Substratum (US) - (2018) Stratosphere - 8.5/10
Artist: Substratum (US)
Release: Stratosphere (2018)
Rating: 8.5/10

Earlier this month, I went to Seattle, Washington for the first edition of NW Metalfest. It's actually a reboot of the festival of the same name that was held in 1984, with bands like Metal Church, Sato (late Alice in Chains bassist Mike Starr was in this band), Lipstrick, Strike, Bondage Boys, Mace, Overlord, and a couple of others getting a proper footing through Ground Zero Records' compilation album that was released that same year. Although only Metal Church really found success, the metallic fury of the Seattle scene was undeniable to those living there at the time. Of course, with the whole grunge explosion on top of it all, the underground talent was completely overlooked once again in favor of bands like Alice in Chains and Soundgarden. Never mind the fact that there were always plenty of great metal, rock, and punk bands alike originating in the city. Well, nowadays, thanks to the Internet and the wide networking of metalheads from all over the world, people are starting to realize how historically relevant to metal Seattle truly is, and with an ever-growing scene in this day and age that's been daring to flex its muscles in this musically deprived society — interesting that the so-called "grunge city" would turn out to pump hard iron and steel left and right.

That brings us to Substratum, one of the much newer metal bands making the headlines in the area and throughout many other metal circles. Well, bands like Enforcer and Skull Fist already made a name for themselves in the 2000s, so how does Substratum compare to other traditional metal bands coming out of the shadows? For one, they do more than just rely on gimmicks or third-rate songwriting to get through the whole ordeal. Instead of just being another one of those bands being all about the talk and no show, they put more focus on being vital songwriters, and even at that, they have a very interesting image. They're not trying to reinvent the wheel, but they give a fresh take on an age-old genre that's quite frankly been stagnating for many, many years. I don't wish to get into that subject right now. There's always a time and a place for that. I just want to tell you about my feelings on Substratum's music, anyway.

So, as of this review, the band's newest release, Stratosphere, is a six-song EP that drops exactly tomorrow, March 23, 2018 — I got my copy at NW Metalfest when I saw them, so I feel privileged to be able to own a soon-to-be-released copy of exactly thirty-four minutes of music that I'm sure will blow everyone's minds again. "Night Sweats" is your classic Judas Priest rocker that has a particularly neoclassical-influenced riffing style, which, once again, is very refreshing to hear. Amy Lee Carlson's singing is just fierce and full of attitude, giving the songs their half of personality. She's got great lows and mids, but she can still reach out those ear-splitting highs. Having been interested in Substratum since their self-titled 2015 demo, of which I was one of the first to review, I've always felt convinced of the band drawing influences from the likes of Chastain, Helstar, and Manilla Road. In fact, "To Tame the Burning Blade" reminds me a lot of mid-period Manilla Road, what with its complex structures that border on progressive metal in the vein of early Crimson Glory. "Sun Rider" slows things down a tad, reminding me of a hybrid of Iron Maiden's "Children of the Damned" and Omen's "Don't Fear the Night". The band also did a cover, this time being Satanic Rites' "Cast My Spell". Surprisingly enough, despite not being all that crazy about the album that it originated from, No Use Crying, the song turned out fantastic, and actually preferable over the original. The production and the fluid musicianship both were factors here. "Deadly Will" is more of a groovy rocker that doesn't break away from the traditional leanings of the other songs.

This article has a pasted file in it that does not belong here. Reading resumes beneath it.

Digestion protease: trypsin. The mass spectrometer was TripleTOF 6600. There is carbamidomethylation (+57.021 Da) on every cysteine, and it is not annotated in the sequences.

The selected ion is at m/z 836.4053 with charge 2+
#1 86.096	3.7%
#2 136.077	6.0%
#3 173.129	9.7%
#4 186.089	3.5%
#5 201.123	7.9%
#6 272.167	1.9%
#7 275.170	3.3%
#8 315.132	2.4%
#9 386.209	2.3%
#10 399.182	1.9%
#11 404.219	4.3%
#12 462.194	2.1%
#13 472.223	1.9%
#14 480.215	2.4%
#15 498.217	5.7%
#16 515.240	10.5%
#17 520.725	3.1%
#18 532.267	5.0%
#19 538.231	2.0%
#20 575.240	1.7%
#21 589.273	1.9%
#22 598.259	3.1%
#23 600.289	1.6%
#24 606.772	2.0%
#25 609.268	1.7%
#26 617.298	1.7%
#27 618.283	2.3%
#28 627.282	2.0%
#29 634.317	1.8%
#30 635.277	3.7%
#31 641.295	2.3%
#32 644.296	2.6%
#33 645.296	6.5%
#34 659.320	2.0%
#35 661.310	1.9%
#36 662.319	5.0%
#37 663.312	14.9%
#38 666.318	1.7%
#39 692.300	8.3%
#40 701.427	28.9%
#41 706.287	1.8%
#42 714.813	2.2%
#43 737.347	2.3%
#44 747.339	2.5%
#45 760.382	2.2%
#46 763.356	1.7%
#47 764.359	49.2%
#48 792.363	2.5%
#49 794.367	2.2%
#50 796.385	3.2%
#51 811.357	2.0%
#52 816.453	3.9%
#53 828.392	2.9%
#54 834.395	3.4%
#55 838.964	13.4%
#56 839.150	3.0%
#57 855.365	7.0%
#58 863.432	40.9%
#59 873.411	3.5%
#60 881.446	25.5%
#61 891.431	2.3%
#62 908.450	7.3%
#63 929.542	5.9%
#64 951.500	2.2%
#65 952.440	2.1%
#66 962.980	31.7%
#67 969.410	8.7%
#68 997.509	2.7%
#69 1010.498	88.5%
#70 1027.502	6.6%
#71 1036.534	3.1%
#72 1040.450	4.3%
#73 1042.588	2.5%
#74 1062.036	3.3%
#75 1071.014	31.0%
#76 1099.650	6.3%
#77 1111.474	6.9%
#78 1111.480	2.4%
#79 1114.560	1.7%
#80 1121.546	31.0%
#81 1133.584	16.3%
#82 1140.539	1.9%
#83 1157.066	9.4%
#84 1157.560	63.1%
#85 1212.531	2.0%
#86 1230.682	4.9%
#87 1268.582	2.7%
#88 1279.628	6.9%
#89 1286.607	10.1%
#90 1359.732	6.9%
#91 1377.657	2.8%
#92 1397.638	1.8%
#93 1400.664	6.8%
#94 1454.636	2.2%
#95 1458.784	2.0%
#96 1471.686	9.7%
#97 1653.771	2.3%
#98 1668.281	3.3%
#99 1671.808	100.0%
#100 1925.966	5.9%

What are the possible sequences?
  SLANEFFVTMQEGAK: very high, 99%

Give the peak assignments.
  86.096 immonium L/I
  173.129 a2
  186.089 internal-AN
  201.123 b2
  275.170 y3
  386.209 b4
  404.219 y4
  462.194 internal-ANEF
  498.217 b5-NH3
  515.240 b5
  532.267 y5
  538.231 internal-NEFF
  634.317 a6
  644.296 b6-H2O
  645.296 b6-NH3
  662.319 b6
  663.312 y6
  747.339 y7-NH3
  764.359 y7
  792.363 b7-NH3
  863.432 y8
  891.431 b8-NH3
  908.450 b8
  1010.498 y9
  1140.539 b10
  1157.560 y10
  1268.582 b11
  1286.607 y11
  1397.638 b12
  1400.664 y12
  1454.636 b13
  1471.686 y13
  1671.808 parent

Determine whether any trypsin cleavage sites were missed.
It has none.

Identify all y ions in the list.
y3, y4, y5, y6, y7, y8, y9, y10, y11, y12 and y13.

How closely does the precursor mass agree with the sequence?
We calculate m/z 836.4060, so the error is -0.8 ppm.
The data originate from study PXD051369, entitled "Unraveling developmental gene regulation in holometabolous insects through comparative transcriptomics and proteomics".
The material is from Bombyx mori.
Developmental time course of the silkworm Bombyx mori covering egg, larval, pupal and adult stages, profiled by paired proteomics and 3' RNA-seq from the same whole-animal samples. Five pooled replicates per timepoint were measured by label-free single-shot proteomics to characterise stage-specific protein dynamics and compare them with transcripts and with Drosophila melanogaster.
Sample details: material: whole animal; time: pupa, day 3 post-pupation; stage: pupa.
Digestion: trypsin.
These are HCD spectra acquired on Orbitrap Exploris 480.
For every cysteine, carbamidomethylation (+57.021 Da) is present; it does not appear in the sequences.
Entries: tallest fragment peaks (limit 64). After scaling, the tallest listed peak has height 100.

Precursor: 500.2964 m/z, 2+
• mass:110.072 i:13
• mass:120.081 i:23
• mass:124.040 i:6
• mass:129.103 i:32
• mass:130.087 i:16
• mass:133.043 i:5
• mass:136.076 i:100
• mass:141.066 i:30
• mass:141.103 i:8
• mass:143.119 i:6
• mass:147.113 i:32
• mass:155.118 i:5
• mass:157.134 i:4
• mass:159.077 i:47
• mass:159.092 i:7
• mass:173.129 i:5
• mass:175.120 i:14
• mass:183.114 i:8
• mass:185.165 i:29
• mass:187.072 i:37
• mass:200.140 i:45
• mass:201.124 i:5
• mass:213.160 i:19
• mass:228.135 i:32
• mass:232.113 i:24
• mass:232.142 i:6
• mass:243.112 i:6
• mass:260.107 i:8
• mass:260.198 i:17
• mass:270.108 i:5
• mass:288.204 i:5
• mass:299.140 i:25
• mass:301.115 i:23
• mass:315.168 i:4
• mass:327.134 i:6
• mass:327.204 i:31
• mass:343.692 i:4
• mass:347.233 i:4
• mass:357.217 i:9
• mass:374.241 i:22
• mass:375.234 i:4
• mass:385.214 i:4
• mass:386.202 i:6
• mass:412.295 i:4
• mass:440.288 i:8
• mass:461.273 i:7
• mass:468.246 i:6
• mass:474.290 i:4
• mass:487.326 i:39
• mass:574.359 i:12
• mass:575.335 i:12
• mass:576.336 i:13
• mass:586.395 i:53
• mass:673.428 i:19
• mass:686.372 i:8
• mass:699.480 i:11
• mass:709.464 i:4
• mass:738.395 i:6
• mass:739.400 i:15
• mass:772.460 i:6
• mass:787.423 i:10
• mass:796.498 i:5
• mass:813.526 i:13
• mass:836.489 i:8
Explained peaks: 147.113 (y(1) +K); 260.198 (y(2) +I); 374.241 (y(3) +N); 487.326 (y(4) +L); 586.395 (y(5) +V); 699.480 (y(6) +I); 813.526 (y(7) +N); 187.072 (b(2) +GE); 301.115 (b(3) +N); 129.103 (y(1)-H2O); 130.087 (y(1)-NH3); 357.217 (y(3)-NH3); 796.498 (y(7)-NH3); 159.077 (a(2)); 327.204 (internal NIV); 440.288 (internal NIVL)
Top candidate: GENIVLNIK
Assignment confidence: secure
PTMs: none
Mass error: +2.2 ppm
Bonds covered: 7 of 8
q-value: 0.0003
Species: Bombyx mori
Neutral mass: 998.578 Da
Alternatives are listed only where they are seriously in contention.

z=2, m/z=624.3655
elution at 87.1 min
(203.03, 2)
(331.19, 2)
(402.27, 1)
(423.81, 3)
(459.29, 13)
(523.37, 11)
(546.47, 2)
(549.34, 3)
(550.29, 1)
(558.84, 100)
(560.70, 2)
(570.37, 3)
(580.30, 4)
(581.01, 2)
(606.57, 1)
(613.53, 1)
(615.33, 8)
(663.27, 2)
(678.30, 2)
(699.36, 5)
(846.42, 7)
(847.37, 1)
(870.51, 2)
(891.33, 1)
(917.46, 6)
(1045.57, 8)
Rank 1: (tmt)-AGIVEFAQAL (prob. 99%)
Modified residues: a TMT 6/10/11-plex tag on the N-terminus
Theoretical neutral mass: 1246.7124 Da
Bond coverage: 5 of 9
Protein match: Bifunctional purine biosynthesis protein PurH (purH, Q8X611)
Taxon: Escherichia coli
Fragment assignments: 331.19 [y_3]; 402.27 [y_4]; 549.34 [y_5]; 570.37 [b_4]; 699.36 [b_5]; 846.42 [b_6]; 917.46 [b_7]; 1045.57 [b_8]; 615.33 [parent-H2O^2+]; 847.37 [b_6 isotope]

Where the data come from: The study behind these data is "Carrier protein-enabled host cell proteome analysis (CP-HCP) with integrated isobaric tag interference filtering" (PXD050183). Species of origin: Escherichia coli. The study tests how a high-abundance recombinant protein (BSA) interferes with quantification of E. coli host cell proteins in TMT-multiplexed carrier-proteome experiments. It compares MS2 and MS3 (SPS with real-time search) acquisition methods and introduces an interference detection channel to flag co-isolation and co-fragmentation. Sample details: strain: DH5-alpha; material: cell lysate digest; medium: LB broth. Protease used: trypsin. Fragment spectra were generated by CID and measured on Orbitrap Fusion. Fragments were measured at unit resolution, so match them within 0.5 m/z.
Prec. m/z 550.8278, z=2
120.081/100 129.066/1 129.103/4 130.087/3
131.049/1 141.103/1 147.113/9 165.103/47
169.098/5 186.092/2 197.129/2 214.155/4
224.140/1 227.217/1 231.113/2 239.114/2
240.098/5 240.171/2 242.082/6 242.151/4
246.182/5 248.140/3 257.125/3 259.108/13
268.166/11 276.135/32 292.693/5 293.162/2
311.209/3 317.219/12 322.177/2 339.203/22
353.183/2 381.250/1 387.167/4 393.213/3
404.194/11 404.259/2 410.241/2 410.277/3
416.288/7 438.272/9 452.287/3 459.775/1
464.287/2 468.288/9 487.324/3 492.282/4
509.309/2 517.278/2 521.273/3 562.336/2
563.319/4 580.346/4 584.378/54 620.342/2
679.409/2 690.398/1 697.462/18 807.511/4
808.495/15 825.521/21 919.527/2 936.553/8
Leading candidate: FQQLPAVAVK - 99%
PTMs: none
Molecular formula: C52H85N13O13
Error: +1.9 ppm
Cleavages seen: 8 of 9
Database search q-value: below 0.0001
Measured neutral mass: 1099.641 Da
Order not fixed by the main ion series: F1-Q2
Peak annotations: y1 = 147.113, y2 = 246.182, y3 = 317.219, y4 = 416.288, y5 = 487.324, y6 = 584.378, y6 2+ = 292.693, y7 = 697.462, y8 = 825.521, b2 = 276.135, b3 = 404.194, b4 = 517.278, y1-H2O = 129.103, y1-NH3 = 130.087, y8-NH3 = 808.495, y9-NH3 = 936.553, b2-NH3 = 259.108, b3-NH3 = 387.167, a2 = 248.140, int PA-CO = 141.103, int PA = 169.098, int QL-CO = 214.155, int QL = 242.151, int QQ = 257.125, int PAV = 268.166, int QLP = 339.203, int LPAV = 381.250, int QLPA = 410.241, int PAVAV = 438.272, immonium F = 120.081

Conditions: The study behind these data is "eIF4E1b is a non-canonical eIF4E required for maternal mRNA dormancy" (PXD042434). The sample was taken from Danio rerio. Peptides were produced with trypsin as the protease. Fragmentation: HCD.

"Lost Shores" is more of the sentimental breed here. As I said about Carlson's vocal style, she adds a lot of emotion to Substratum's music, and she pulls it off easily. The song does pick up, albeit not as intensely, giving way to building unique atmospheres. I must say that the soloing on this song is really intricate and melodious. Both Johnny Haynes and Max Nazaryan truly deliver the goods with their riffs, the latter guitarist having joined the band just a few years ago, so you could tell right off the bat that the band's musical chemistry bonded tightly, as he does his part to bring cool ideas to the table. The rhythm section comprising of bassist Matthew Vogan and drummer Eric Smith helps to hold it all together real nicely, and you know that in order for there to be a coherent, driving tune, you need rhythm musicians that can deliver the foundations to a solid tune. The current personnel are just about right for what defines Substratum's musical core. I'm definitely pleased by the production style of this EP, which I'd say is even better than the last two albums' approach. The artwork is also great, illustrated by Starhammer Industries.

Substratum is a great band with solid musicianship, and they are great people in the flesh. In fact, this EP and their recent album, Permission to Rock, were kindly given to me by the band when I saw them for the first time. Definitely a band to support. Looking forward to seeing where their influences lead them to next time. Until then, listen to their evolving discography to get a good feel for their style. Support Substratum via their Bandcamp!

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One of the sickest US bands going!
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